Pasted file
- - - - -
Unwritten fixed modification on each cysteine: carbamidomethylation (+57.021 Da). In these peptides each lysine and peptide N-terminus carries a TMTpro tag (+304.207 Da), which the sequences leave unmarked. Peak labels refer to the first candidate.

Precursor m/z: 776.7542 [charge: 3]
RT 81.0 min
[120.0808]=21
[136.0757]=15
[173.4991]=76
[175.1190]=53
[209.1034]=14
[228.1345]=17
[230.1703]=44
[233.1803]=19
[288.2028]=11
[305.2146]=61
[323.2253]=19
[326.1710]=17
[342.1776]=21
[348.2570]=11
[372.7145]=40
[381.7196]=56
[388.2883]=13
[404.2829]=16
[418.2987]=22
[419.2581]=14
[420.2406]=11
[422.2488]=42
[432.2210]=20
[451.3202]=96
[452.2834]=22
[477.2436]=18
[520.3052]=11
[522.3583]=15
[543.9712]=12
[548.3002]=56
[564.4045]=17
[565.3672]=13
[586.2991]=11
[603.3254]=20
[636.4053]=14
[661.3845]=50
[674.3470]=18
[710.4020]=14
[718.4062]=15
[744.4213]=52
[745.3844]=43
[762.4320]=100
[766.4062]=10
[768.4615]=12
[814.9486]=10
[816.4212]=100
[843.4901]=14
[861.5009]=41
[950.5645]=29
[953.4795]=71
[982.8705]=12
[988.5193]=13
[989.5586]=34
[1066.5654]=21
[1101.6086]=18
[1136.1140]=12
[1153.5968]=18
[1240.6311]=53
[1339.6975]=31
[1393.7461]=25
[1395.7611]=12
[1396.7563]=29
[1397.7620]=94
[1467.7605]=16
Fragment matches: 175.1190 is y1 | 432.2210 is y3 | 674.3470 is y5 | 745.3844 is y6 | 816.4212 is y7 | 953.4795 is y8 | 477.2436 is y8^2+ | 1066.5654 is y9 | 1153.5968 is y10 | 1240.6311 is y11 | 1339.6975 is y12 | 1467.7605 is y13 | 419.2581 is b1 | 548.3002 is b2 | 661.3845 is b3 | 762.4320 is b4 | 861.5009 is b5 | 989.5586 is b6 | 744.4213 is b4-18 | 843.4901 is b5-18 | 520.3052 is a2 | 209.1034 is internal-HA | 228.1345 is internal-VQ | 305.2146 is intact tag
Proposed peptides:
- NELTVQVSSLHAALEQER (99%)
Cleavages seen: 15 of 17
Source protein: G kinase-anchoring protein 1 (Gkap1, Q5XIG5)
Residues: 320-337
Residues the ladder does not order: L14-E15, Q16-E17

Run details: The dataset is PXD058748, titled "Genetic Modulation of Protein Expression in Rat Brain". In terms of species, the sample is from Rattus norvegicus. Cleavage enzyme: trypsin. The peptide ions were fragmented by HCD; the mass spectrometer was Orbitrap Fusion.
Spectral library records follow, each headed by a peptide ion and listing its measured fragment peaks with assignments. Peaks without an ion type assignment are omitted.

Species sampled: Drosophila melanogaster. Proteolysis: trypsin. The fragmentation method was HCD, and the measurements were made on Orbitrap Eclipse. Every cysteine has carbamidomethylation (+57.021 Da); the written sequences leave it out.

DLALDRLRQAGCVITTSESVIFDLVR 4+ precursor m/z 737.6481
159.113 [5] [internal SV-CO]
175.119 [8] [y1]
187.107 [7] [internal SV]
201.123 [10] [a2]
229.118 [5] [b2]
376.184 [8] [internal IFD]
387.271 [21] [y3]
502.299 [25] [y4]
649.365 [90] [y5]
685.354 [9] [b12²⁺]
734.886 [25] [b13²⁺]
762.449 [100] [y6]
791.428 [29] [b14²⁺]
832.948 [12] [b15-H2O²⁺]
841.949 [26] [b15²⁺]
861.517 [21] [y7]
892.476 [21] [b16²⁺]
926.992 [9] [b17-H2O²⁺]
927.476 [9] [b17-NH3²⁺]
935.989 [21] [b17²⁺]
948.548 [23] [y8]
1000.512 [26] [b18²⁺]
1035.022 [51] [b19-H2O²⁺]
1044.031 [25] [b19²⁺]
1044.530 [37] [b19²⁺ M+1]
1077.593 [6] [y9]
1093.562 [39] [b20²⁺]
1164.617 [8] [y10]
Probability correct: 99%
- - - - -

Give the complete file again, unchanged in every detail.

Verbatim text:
Unwritten fixed modification on each cysteine: carbamidomethylation (+57.021 Da). In these peptides each lysine and peptide N-terminus carries a TMTpro tag (+304.207 Da), which the sequences leave unmarked. Peak labels refer to the first candidate.

Precursor m/z: 776.7542 [charge: 3]
RT 81.0 min
[120.0808]=21
[136.0757]=15
[173.4991]=76
[175.1190]=53
[209.1034]=14
[228.1345]=17
[230.1703]=44
[233.1803]=19
[288.2028]=11
[305.2146]=61
[323.2253]=19
[326.1710]=17
[342.1776]=21
[348.2570]=11
[372.7145]=40
[381.7196]=56
[388.2883]=13
[404.2829]=16
[418.2987]=22
[419.2581]=14
[420.2406]=11
[422.2488]=42
[432.2210]=20
[451.3202]=96
[452.2834]=22
[477.2436]=18
[520.3052]=11
[522.3583]=15
[543.9712]=12
[548.3002]=56
[564.4045]=17
[565.3672]=13
[586.2991]=11
[603.3254]=20
[636.4053]=14
[661.3845]=50
[674.3470]=18
[710.4020]=14
[718.4062]=15
[744.4213]=52
[745.3844]=43
[762.4320]=100
[766.4062]=10
[768.4615]=12
[814.9486]=10
[816.4212]=100
[843.4901]=14
[861.5009]=41
[950.5645]=29
[953.4795]=71
[982.8705]=12
[988.5193]=13
[989.5586]=34
[1066.5654]=21
[1101.6086]=18
[1136.1140]=12
[1153.5968]=18
[1240.6311]=53
[1339.6975]=31
[1393.7461]=25
[1395.7611]=12
[1396.7563]=29
[1397.7620]=94
[1467.7605]=16
Fragment matches: 175.1190 is y1 | 432.2210 is y3 | 674.3470 is y5 | 745.3844 is y6 | 816.4212 is y7 | 953.4795 is y8 | 477.2436 is y8^2+ | 1066.5654 is y9 | 1153.5968 is y10 | 1240.6311 is y11 | 1339.6975 is y12 | 1467.7605 is y13 | 419.2581 is b1 | 548.3002 is b2 | 661.3845 is b3 | 762.4320 is b4 | 861.5009 is b5 | 989.5586 is b6 | 744.4213 is b4-18 | 843.4901 is b5-18 | 520.3052 is a2 | 209.1034 is internal-HA | 228.1345 is internal-VQ | 305.2146 is intact tag
Proposed peptides:
- NELTVQVSSLHAALEQER (99%)
Cleavages seen: 15 of 17
Source protein: G kinase-anchoring protein 1 (Gkap1, Q5XIG5)
Residues: 320-337
Residues the ladder does not order: L14-E15, Q16-E17

Run details: The dataset is PXD058748, titled "Genetic Modulation of Protein Expression in Rat Brain". In terms of species, the sample is from Rattus norvegicus. Cleavage enzyme: trypsin. The peptide ions were fragmented by HCD; the mass spectrometer was Orbitrap Fusion.
Spectral library records follow, each headed by a peptide ion and listing its measured fragment peaks with assignments. Peaks without an ion type assignment are omitted.

Species sampled: Drosophila melanogaster. Proteolysis: trypsin. The fragmentation method was HCD, and the measurements were made on Orbitrap Eclipse. Every cysteine has carbamidomethylation (+57.021 Da); the written sequences leave it out.

DLALDRLRQAGCVITTSESVIFDLVR 4+ precursor m/z 737.6481
159.113 [5] [internal SV-CO]
175.119 [8] [y1]
187.107 [7] [internal SV]
201.123 [10] [a2]
229.118 [5] [b2]
376.184 [8] [internal IFD]
387.271 [21] [y3]
502.299 [25] [y4]
649.365 [90] [y5]
685.354 [9] [b12²⁺]
734.886 [25] [b13²⁺]
762.449 [100] [y6]
791.428 [29] [b14²⁺]
832.948 [12] [b15-H2O²⁺]
841.949 [26] [b15²⁺]
861.517 [21] [y7]
892.476 [21] [b16²⁺]
926.992 [9] [b17-H2O²⁺]
927.476 [9] [b17-NH3²⁺]
935.989 [21] [b17²⁺]
948.548 [23] [y8]
1000.512 [26] [b18²⁺]
1035.022 [51] [b19-H2O²⁺]
1044.031 [25] [b19²⁺]
1044.530 [37] [b19²⁺ M+1]
1077.593 [6] [y9]
1093.562 [39] [b20²⁺]
1164.617 [8] [y10]
Probability correct: 99%